From: chazmg1 at citlink.net (Charles Gramling) on 2008.04.05 at 15:29:18(17294)|
Como Park readies for corpse flower's pungent bloom This flower by any other
name would still - stink
20other%20name%20would%20still%20%26#8212; stink> By Jason Hoppin
jhoppin at pioneerpress.com
Article Last Updated: 04/05/2008 12:55:37 AM CDT
Spectators at Como Park's Marjorie McNeely Conservatory on Friday examine a
placard explaining the life cycle of Titus Arum, also known as the corpse
flower or carrion flower. (Jason Hoppin, Pioneer Press)
The smell of death is looming.
A rare corpse flower bloom is anticipated next week at Como Park's Marjorie
McNeely Conservatory. It would be the second in Minnesota history and one of
about 125 recorded worldwide since the flower was discovered in the
rainforests of Indonesia in the 1870s.
The flower is named after the smell it emits, likened to rotting flesh.
Cultivated in a greenhouse at the conservatory since 2005, the flower has
been moved to a public area where it can be seen - and smelled - in all its,
On Friday, visitors to the St. Paul zoo and conservatory were wary of
returning to get a whiff of the smell, which is used to attract pollinating
bees and beetles. Some crinkled their noses when told about the flower's
But one was enthusiastic. Alec Abercrombie, a Shoreview boy visiting with
his mother and little brother, was game.
"Oh, yeah. I would (come back)," Alec said. "It sounds interesting."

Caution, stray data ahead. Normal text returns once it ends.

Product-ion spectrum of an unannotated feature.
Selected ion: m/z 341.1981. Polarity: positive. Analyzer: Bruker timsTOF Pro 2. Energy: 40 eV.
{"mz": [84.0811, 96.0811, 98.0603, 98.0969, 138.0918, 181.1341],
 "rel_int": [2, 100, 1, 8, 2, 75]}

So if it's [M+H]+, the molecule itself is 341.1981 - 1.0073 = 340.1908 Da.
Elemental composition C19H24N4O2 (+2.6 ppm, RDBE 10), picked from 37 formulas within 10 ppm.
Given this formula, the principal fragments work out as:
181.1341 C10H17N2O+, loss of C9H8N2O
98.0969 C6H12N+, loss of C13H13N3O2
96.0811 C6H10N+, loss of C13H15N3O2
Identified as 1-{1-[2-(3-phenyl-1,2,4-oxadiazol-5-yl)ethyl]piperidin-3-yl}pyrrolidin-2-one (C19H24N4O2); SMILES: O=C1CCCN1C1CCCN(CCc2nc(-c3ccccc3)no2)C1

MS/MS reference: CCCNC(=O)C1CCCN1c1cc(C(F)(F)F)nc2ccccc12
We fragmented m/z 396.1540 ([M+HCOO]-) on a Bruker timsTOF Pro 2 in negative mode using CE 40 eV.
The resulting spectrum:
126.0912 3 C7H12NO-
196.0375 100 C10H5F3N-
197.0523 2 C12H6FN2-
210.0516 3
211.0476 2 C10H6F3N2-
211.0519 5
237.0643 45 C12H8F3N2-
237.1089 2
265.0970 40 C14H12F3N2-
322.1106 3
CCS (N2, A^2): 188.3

His mother wasn't so sure.
"If I had to bring him," Kris Abercrombie said. "But I guess I don't know
what rotting flesh smells like."
Gustavus Adolphus College played host to a bloom last year, Minnesota's
first. Como's plants are gifts of the college, and in the rarefied world of
corpse flower aficionados, everyone seems to be watching and waiting for the
Como flower, dubbed "Bob," to do its thing.
Conservatory horticulturist Margaret Yaekel-Twum said she was in contact
with people as far away as Bonn,
Germany, who were following the progress via Webcam.
The blooms are rare, often occurring just once every 15 years or so. They
last for a day or two. The smell persists for about eight hours, Yaekel-Twum
said. And she has smelled one before.
"It did make my stomach turn," she said. "... And I have a pretty strong
For much of the plant's life, it grows a single, tall leaf out of its corm,
which is similar to a root ball. On the rare occasion when it flowers and
blooms - in this case expected sometime around Tuesday - its green collar
will fan out and turn a deep purple.
The color, along with the smell and the fact the plants actually heat up,
helps attract critters that normally feed on carrion.
The plants can grow to more than 9 feet high. However, the Como corpse
flower is young and stands about 26 inches. Yaekel-Twum said there is still
no guarantee the plant will bloom, but all signs say it will - the leaves
are already turning a telltale color.
Name: Titan arum
Known as: Corpse flower or carrion flower
Found in: Indigenous only to Sumatra, Indonesia
First U.S. bloom: New York Botanical Garden, 1937
Online: To follow progress of the Como Park corpse flower, go to